The mammography has been the only regularly advised imaging test for the detection of breast cancer for many years. Mammograms, which use X-rays to check within the breast, are indicated for all women over 40, regardless of risk level, at least every other year. High-risk females should start early and undergo more frequent testing. This level of care has become the norm. But in March 2007, material urging the inclusion of MRI, a magnetic imaging method, in the usual testing protocols for specific women, was made public by two separate sources.
The most significant news is a set of recommendations made by the American Cancer Society, which recommends adding MRIs to the routine, yearly testing schedule for women who are in the high-risk group for breast cancer. MRIs are an additional tool that can find certain malignancies that mammography miss; they do not take the place of annual mammograms. However, there are drawbacks to breast MRIs that make them less desirable for any woman who is not in the high-risk category.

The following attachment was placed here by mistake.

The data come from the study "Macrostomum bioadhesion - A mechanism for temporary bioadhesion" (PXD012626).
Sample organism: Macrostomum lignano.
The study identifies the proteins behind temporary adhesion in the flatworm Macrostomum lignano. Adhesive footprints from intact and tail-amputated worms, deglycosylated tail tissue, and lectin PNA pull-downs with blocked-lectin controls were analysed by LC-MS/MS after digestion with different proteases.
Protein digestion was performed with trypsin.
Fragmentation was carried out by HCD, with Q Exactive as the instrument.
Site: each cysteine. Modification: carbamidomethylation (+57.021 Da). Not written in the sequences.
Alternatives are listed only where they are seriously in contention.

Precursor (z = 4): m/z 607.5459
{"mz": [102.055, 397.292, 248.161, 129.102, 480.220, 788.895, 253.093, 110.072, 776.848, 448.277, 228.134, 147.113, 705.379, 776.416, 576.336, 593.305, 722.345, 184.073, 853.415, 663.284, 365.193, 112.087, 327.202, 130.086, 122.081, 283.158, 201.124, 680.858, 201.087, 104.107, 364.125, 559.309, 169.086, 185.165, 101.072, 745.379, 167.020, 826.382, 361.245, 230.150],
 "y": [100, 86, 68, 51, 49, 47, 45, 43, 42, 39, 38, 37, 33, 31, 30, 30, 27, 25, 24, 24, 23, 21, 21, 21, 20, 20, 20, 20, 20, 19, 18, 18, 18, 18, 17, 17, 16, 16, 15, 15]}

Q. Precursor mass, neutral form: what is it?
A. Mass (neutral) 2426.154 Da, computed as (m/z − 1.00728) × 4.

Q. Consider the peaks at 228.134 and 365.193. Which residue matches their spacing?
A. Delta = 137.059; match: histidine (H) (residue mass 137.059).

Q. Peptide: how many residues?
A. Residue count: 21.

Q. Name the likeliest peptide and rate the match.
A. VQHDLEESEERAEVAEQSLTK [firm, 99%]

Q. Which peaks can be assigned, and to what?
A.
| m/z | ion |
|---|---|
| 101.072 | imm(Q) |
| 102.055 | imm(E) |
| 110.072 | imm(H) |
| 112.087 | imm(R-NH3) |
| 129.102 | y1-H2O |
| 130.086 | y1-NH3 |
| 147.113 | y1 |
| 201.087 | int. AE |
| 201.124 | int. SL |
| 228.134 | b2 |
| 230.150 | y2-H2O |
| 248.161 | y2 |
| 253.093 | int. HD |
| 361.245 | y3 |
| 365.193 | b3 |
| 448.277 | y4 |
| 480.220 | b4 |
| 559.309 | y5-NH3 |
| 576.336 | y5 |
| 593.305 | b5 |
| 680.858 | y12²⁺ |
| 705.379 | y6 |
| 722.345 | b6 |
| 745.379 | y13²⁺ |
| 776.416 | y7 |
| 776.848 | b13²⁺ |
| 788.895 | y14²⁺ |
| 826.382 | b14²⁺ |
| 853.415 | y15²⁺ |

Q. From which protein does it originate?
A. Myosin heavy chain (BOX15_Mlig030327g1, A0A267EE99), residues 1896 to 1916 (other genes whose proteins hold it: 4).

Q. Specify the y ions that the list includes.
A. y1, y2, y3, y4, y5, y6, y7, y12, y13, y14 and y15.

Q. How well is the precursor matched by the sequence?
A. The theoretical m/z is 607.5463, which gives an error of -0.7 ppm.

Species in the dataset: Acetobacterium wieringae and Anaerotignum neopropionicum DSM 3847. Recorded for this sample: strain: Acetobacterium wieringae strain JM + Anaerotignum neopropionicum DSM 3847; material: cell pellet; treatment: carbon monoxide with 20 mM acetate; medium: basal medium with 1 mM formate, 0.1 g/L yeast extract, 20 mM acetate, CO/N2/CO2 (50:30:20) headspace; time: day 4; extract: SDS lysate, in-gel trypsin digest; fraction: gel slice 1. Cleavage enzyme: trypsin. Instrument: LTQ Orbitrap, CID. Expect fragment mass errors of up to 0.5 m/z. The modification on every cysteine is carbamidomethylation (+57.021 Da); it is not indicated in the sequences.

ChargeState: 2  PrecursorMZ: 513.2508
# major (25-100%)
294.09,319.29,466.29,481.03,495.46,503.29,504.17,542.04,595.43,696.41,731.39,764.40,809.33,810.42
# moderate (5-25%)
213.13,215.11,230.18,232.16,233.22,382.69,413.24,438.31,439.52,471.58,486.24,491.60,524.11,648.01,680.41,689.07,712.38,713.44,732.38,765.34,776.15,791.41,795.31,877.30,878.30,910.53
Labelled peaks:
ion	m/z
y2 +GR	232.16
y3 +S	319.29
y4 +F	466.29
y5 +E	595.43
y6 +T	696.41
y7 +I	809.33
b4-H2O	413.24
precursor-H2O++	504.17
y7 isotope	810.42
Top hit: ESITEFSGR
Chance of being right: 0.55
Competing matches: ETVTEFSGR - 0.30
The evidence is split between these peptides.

A breast MRI produces numerous images of the breast from every aspect using magnets and radio waves. In the MRI scanner, where the patient lies for 30 to 60 minutes, a very powerful magnet creates a magnetic field and alternately changes its orientation as the machine pulses radio waves into the breast tissue. A magnetic coil encircling each breast monitors how strongly the radio waves are reflected back by the various layers of breast tissue. The device provides views of the breast on every axis—side to side, front to back, and top to bottom—by varying the magnetic field's orientation throughout the inspection.
The use of MRI has many advantages. First, unlike a mammography, there is no radiation involved. Additionally, because the breast doesn't need to be flattened, it is less unpleasant than a mammography. The major benefit is that an MRI can detect many more problems than a mammography. It is unaffected by breast tissue that is particularly dense, which the majority of young women have, or by breast implants, both of which might mask a tumor on a mammography. Additionally, compared to a mammography, it photographs the breast on multiple planes, providing a much more thorough view that can detect even minute variations in breast density that may be signs of cancer.